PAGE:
While some Chambers of Commerce are saying "Yes we Cannabis!" because there is an opportunity for green tourism and money to be made, there is much for BIDs to still consider while ensuring our communities are safe and welcoming for everyone. As always, I welcome your thoughts on this hot topic.


Karin Flood
Executive Director
Union Square BID

Join Walnut Creek Downtown, California Downtown Association and IDA for the West Coast Urban District Forum March 13-15, 2018!

Master talks and breakout sessions will explore how downtowns serve as economic development resources beyond city boundaries, and the role social media plays in encouraging community engagement. Experts will share best practices on enhancing downtown quality of life and cultivating the next generation of leaders. More details and registration information coming soon.

W e look forward to seeing you all at the West Coast Urban District Forum in Walnut Creek, March 13-15, 2018. Kathy Hemmenway, her team, and the planning committee are working hard to develop interesting, relevant content and great networking events.
On the fundraising side, our goal is to help companies expand their business by introducing them to other districts. Your organization can contribute and support the efforts by passing along the sponsorship packet to your vendors. By supporting the conference, you will help enable CDA's budget to include legislative activities in 2018. Please consider stepping up as a sponsor and spreading the opportunity to your contacts.

Thank you for your consideration.

Karin Flood
Public Safety Reform Ballot Measure Draws Attention from CDA

Late last month the "California Public Safety Partnership", which includes law enforcement, prosecutors and crime victims groups, filed a statewide ballot initiative to reverse some of the elements of Proposition 47, which was approved by voters in 2014 and reduced some crimes considered "non-violent" from a felony to a misdemeanor. The initiative would seek to prevent the early release of child traffickers and other serious and violent offenders and reinstate DNA collection upon conviction for certain crimes. Most relevant to members of the California Downtown Association, the ballot measure would make repeat offenders eligible for felony prosecution when convicted of a third property theft valued at $250 or more - making serial theft a felony.

In 2014, the monetary value that triggered a felony grand theft charge was raised from $450 to $950. In each case, this amount is per incident, not an aggregated amount. As such, current law has incentivized career criminals to take advantage of criminal justice reforms meant to prevent low-level offenders from receiving lengthy jail sentences. Those committing crimes find it possible to steal up to $950 with little concern for the limited consequences (misdemeanor convictions carry little, if any, incarceration time), which are greatly outweighed by the potential financial gain of recurring thefts.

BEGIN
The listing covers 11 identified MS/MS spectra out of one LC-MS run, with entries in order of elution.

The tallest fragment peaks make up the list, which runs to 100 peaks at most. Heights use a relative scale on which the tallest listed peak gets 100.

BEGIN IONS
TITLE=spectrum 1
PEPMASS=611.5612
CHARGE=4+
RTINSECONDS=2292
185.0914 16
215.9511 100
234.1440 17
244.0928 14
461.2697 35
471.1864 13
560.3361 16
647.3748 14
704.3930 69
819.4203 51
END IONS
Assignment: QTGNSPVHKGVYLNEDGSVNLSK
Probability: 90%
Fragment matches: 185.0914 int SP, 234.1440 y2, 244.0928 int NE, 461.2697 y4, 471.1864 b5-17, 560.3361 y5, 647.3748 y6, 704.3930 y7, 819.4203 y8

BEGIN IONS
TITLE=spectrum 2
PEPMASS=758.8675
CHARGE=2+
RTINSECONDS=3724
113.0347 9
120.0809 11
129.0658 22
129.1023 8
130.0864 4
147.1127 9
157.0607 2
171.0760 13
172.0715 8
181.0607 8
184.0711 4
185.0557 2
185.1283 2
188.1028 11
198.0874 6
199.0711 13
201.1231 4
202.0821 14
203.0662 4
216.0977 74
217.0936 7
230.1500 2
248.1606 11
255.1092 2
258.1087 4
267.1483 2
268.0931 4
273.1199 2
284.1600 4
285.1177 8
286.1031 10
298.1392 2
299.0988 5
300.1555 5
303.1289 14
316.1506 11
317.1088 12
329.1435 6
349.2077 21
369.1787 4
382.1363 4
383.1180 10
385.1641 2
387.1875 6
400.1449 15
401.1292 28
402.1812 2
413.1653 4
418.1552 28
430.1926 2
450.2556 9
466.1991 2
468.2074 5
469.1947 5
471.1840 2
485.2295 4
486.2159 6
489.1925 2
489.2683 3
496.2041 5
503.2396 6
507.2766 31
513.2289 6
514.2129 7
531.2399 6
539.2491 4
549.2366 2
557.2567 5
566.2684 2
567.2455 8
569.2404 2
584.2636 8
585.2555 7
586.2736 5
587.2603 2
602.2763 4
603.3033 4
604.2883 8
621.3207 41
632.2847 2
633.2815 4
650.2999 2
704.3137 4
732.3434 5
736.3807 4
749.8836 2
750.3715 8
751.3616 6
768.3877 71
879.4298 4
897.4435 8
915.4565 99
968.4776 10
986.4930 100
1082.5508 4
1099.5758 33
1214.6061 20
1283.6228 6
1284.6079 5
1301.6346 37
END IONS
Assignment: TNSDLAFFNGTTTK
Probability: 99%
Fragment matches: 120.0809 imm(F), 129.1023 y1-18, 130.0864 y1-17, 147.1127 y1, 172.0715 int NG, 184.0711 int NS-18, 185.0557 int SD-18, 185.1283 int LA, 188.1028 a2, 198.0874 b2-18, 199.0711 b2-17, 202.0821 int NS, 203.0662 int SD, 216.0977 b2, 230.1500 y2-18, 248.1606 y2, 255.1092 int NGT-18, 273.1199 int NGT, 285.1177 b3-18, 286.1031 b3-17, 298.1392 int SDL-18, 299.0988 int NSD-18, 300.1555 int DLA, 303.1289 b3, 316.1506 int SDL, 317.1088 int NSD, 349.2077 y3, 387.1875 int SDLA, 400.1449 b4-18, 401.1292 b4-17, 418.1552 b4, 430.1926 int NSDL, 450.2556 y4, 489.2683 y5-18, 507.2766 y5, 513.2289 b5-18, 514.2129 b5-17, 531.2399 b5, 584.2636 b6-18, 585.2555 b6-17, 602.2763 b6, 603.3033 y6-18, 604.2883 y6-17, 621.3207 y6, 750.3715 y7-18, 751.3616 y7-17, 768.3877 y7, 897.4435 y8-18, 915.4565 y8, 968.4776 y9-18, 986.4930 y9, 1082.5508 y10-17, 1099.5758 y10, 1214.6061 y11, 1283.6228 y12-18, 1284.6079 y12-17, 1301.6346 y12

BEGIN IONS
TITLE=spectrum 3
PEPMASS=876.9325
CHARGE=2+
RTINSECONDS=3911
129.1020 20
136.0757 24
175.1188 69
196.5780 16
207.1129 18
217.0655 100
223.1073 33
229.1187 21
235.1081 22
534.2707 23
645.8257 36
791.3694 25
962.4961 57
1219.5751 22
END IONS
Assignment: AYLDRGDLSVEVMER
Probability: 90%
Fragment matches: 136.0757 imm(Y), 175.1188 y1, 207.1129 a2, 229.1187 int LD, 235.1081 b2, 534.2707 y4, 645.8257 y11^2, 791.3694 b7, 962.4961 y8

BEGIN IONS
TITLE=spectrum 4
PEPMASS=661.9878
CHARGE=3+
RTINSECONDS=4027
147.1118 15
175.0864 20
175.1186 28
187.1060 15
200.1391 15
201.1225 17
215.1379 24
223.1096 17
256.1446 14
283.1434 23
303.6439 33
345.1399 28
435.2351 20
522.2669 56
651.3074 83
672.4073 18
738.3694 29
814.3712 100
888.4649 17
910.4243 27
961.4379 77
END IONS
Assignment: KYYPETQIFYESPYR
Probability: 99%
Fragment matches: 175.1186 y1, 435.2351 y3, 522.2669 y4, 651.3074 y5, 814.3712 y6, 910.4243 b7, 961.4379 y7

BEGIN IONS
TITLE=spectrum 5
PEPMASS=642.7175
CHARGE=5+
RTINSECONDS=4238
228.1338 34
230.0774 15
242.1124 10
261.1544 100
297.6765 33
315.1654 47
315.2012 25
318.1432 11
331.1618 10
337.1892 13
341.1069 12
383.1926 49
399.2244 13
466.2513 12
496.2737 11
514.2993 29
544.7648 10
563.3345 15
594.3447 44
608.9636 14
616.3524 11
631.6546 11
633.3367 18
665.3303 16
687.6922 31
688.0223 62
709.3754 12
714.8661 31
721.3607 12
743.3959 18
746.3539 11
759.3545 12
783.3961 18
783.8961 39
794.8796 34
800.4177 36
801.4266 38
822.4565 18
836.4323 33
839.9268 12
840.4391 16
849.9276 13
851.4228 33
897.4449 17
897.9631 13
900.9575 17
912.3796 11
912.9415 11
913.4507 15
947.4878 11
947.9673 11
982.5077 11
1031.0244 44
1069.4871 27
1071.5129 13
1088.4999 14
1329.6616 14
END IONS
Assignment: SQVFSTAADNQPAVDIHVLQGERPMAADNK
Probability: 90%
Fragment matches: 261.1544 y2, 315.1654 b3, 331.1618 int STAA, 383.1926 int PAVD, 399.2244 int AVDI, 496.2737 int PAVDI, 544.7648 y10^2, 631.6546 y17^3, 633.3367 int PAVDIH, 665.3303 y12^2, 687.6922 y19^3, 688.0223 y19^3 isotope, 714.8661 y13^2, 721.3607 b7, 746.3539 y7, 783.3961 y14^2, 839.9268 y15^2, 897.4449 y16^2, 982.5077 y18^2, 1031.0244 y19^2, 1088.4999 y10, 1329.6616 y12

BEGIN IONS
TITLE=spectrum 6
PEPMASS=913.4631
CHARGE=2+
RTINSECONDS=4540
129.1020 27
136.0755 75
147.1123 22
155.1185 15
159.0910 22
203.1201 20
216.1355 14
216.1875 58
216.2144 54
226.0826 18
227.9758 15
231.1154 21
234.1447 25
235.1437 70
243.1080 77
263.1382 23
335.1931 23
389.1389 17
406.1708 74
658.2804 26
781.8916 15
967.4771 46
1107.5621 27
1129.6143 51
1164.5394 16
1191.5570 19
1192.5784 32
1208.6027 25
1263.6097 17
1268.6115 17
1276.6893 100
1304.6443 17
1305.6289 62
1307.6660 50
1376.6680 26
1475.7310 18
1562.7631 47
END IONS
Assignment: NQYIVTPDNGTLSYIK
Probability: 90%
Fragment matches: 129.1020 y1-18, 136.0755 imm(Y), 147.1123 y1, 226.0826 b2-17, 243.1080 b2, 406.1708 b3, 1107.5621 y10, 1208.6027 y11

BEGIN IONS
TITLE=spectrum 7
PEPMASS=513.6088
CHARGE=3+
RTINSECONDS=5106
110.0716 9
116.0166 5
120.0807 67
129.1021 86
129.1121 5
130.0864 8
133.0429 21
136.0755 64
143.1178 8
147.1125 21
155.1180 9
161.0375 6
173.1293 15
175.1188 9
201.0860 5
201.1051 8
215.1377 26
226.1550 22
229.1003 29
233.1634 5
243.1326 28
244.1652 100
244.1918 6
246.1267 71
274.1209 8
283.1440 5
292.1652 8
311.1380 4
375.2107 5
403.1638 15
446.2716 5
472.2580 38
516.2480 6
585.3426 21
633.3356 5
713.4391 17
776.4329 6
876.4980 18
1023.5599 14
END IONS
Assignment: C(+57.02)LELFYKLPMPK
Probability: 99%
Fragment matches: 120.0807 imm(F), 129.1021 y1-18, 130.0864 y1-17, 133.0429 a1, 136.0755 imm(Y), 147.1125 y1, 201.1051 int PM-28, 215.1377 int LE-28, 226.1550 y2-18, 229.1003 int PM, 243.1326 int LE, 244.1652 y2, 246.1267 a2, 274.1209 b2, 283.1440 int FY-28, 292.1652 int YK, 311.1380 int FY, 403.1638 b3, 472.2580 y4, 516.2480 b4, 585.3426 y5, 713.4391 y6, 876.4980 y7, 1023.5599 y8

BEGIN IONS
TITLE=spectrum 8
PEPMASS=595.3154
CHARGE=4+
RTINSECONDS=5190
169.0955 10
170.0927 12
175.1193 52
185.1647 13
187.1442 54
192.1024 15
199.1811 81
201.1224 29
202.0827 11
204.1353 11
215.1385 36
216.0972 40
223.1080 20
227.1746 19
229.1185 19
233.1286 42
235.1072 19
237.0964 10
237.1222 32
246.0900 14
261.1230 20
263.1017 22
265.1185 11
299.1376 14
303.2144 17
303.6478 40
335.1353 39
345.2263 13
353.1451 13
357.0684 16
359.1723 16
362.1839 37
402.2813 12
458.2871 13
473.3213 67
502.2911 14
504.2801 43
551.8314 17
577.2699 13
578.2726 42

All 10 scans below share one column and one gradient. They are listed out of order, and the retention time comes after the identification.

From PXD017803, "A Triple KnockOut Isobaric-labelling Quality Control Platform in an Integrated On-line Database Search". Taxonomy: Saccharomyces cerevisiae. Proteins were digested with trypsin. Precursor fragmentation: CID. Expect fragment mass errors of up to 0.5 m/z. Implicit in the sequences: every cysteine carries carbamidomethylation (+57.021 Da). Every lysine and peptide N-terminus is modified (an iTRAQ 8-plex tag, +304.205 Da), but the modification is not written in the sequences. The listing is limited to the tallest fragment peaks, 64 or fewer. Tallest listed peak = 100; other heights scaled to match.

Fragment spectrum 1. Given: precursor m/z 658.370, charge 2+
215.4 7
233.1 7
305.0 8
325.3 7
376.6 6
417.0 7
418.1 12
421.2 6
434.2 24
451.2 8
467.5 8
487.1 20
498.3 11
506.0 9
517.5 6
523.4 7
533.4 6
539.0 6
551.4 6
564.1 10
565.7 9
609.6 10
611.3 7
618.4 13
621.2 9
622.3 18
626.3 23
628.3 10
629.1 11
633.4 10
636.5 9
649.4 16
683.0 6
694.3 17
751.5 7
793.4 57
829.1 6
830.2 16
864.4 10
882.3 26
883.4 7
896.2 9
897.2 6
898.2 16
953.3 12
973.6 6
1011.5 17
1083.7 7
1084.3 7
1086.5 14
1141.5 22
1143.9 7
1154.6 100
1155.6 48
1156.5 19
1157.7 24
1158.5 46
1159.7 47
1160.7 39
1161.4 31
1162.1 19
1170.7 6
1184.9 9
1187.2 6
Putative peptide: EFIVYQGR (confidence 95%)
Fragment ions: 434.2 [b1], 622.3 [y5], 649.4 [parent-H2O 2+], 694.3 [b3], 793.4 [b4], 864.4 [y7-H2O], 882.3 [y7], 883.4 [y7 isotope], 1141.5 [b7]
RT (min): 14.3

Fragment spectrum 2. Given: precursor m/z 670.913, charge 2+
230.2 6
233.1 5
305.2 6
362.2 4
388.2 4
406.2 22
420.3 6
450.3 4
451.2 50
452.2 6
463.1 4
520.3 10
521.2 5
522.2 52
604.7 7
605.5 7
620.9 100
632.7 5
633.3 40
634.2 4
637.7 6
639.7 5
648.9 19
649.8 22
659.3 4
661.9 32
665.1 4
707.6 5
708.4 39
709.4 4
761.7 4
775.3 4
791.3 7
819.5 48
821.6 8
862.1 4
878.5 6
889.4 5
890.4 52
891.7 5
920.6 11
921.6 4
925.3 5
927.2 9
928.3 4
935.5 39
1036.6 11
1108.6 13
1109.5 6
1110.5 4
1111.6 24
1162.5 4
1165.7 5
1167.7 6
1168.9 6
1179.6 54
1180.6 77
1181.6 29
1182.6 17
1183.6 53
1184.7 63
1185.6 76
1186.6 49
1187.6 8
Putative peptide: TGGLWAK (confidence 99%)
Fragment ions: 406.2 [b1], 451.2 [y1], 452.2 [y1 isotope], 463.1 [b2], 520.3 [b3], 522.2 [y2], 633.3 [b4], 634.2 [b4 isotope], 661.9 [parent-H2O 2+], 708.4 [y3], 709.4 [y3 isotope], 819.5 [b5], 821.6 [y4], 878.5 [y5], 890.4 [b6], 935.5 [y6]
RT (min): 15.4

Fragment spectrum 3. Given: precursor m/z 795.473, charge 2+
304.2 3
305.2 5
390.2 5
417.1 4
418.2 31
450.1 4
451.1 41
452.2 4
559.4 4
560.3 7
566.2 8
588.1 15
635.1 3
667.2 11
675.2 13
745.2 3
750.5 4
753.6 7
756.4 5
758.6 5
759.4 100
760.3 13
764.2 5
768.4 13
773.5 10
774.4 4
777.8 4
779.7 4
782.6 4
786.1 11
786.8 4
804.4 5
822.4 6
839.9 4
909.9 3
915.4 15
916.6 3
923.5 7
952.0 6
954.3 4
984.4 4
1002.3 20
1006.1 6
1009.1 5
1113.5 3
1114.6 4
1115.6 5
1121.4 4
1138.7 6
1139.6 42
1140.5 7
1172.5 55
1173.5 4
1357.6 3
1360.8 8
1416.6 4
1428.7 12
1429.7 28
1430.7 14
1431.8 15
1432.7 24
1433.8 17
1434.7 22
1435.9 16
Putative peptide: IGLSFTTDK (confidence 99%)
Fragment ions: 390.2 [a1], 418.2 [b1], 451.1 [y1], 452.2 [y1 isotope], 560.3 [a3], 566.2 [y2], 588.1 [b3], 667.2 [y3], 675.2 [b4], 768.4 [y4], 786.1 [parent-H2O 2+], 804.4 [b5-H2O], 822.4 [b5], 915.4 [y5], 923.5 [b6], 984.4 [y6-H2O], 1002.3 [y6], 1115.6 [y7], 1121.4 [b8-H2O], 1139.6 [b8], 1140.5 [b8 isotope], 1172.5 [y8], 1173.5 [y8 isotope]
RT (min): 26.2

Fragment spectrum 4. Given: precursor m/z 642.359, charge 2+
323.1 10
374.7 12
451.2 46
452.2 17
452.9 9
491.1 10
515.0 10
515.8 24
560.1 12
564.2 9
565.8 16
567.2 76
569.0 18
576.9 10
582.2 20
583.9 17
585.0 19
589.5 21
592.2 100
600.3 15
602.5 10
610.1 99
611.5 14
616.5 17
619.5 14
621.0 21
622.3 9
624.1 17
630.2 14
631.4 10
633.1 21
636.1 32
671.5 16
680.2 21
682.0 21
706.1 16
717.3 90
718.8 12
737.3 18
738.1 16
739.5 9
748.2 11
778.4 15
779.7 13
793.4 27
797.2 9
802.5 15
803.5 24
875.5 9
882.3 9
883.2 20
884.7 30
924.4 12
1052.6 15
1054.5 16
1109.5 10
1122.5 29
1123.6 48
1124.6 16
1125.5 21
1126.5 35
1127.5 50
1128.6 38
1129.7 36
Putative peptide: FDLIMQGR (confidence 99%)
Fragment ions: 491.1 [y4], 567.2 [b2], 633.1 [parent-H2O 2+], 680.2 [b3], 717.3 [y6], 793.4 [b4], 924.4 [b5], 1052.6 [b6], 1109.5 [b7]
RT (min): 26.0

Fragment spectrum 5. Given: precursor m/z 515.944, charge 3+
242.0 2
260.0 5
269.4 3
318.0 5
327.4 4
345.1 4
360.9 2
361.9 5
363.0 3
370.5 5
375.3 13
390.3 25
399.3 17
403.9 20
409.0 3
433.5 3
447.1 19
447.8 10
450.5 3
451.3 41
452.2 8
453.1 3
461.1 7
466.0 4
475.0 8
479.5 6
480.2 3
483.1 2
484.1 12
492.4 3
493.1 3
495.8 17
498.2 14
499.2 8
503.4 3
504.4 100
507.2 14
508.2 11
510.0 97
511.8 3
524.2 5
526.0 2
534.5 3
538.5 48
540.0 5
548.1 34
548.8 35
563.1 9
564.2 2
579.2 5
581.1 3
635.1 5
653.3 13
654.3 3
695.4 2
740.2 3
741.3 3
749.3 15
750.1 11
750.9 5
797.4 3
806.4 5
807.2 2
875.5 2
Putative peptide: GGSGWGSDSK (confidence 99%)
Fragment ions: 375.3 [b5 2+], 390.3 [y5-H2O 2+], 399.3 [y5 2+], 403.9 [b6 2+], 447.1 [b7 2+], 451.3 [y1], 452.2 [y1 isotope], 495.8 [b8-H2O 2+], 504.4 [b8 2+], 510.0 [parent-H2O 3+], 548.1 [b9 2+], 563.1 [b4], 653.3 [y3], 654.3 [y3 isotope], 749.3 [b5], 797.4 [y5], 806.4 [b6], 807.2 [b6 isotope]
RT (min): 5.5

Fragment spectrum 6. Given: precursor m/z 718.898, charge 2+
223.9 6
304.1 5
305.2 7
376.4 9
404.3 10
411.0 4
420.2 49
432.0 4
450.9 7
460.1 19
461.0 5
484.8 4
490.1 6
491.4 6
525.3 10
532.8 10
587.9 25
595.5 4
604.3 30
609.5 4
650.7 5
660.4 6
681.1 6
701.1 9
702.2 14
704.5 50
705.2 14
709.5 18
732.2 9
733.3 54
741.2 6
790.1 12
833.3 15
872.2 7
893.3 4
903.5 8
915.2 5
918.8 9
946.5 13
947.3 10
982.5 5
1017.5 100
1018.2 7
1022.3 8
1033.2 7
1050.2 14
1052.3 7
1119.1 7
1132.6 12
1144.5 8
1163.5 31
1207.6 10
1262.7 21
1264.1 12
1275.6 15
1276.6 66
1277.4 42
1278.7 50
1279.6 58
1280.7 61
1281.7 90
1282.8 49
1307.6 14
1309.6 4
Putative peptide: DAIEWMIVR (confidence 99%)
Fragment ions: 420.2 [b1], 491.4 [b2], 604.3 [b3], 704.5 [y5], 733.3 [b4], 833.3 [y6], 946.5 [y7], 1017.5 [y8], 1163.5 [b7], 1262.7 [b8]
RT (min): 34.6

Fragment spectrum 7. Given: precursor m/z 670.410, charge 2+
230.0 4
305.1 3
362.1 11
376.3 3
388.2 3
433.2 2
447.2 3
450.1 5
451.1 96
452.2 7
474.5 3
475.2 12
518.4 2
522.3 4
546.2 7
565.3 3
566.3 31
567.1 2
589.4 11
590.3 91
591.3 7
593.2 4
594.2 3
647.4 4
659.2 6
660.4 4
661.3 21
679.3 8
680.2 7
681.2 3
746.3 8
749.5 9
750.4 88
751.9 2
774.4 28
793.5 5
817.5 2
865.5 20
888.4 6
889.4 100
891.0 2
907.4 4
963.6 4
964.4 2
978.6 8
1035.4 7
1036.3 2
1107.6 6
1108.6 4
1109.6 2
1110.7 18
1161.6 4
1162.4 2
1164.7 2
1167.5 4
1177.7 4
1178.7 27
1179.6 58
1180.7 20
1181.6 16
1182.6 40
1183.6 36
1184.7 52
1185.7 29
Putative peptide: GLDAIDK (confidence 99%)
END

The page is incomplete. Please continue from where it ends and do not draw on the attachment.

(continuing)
This year, CDA supported Assembly Bill 1326 (Cooper, D - Elk Grove), which would have aggregated the monetary value of property stolen by an individual and apply stricter penalties if the total value of multiple thefts exceeded $950 within a 12-month period. Unfortunately, the bill was shelved earlier this year.

Since the enactment of Proposition 47 in 2014 - Reduced Penalties for Some Crimes Initiative -businesses have experienced a significant increase in theft incidents. Many report twice the amount of incidents, and the value of merchandise taken has also increased. This is a substantial financial burden to businesses, has lowered employee morale, and has raised serious safety concerns within our downtowns.

The initiative sponsors need to collect roughly 370,000 valid signatures from eligible voters by April, 2018 in order to qualify the initiative for the November 2018 election. The California Downtown Association Board will continue to monitor the initiative effort and may consider taking a position if the measure qualifies.

Jason Bryant 
Bryant Government Affairs
November 2017 Legislative Update 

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CDA District Digest Leadership

Executive Editor:
Karin Flood
President, CDA
Allison Shashok
Marketing & Communications Manager, IDA

Do you have your ear to the ground when it comes to the latest downtown news in your region?
To submit news to be considered for inclusion in the newsletter, please contact Allison Shashok at allison@downtown.org.